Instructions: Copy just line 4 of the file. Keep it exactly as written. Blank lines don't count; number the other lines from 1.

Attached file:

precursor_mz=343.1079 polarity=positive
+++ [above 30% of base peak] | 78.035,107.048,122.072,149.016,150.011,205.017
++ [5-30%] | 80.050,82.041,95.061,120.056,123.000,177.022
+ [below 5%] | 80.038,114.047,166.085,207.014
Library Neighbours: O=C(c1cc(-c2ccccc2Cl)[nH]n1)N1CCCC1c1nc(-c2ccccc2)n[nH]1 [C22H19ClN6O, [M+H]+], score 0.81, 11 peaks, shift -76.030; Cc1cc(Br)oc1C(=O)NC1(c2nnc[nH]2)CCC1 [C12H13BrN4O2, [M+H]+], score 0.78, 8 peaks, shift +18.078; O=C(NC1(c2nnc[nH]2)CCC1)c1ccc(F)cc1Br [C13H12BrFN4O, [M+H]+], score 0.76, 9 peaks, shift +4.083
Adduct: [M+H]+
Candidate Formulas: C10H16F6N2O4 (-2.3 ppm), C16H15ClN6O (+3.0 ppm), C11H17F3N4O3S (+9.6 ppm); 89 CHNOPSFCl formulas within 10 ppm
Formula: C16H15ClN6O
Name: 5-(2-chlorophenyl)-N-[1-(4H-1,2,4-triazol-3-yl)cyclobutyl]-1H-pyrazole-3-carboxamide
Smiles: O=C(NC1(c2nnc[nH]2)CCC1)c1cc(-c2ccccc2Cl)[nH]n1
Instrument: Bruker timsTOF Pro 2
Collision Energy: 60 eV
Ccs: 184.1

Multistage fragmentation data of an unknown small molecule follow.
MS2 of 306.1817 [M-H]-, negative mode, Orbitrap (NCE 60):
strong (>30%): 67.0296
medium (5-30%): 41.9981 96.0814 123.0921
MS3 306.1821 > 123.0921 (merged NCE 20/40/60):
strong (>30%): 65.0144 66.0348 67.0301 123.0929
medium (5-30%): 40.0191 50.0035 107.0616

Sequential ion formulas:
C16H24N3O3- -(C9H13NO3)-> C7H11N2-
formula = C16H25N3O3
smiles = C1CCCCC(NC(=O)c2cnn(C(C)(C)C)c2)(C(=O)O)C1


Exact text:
+ [below 5%] | 80.038,114.047,166.085,207.014